In part three of this series, Dr Giles Yeates looks finding new ways to reclaim sexuality after a brain injury.
Dr Giles Yeates looks at the physical, cognitive and emotional impact on sexuality from brain injuries and the impact for survivors from medication and from relationship conflict.
Many aspects of a survivor’s body and mind can change in diverse ways following brain injury (e.g., mobility, sensation, memory and thinking).
After the physical recovery and return to independence has been maximised, often the complex psychological needs between a couple become more prevalent.
Dr Giles Yeates recommends the following leaflets available at Headway.org.uk for further reading: https://www.headway.org.uk/about-brain-injury/individuals/information-library/
Dr Giles Yeates looks at the brain science of love and ways to support brain injury survivors and their partners to find their way back to each other.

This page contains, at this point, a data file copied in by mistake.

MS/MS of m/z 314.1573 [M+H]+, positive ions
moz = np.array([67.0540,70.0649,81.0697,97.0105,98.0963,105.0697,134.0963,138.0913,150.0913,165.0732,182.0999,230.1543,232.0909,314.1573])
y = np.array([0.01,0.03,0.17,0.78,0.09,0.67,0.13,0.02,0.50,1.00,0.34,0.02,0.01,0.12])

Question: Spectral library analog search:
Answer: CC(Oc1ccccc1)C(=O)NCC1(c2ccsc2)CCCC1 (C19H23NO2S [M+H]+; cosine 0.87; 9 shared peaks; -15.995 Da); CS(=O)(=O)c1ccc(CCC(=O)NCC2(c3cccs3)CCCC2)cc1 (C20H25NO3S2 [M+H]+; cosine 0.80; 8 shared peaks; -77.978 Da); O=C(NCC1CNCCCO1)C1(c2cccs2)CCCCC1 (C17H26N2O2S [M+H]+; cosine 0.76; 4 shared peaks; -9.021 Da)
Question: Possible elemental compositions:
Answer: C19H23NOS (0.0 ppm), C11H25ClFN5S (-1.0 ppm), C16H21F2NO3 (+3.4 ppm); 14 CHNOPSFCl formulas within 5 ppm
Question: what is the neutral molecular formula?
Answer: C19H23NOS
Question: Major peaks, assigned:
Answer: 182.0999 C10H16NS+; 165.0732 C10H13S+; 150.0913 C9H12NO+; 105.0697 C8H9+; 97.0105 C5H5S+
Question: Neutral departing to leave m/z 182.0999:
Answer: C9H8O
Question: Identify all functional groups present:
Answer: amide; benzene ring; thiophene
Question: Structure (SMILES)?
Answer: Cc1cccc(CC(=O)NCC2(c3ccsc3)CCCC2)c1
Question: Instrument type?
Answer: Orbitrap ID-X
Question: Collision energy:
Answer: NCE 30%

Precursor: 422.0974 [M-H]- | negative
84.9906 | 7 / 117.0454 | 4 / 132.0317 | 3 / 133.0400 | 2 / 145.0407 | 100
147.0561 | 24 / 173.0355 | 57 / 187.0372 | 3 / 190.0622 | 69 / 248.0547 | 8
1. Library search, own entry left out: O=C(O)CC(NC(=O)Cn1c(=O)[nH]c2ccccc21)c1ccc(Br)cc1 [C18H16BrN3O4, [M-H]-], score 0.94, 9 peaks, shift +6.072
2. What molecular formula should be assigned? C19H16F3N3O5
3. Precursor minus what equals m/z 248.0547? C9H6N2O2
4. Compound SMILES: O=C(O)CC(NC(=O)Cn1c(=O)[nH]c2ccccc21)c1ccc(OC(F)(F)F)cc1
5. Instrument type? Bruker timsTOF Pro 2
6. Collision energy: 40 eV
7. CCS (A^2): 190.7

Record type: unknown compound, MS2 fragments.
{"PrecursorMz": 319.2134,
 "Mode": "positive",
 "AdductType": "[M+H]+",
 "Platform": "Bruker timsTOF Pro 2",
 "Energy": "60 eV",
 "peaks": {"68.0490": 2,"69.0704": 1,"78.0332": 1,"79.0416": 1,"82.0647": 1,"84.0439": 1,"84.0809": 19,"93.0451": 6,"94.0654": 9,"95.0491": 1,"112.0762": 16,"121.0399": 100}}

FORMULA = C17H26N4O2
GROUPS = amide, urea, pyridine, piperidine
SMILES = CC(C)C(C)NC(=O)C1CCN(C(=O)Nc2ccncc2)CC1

Love is the most celebrated aspect of our human lives in culture: through music, poetry and films. We make the biggest decisions of our lives in relation to our romantic partners. However love can be the most complicated and challenging aspect of any person’s life, and romantic relationships can become harder, taking the brunt of the impact from acquired brain injuries with significant strain on relationships and separation a common consequence. However Love is rarely talked about in rehabilitation or prioritised as a goal for treatment.
Dr Giles Yeates continues to look at different family relationships after a brain injury. In this video, he talks about the perspective of the extended periphery of the family, including an often overlooked member of the family in support sessions - siblings.
For the partners of survivors of brain injury, there can be a really profound impact on the state of mind, the mental health, the emotions, the quality of life of the non-injured partner. Part two of Dr Giles Yeates videos looking at the impact of a brain injury on family relationships.
When many people think about brain injury, they think primarily about the individual who sustained the injury. Dr Giles Yeates looks at the impact on relationships around a survivor and the significant others in their lives.
Executive functions are complex and inter-related – and include problem-solving and regulating emotions. Professor Jon Evans talks about the impact brain damage can have on them and the challenges that can bring to everyday life.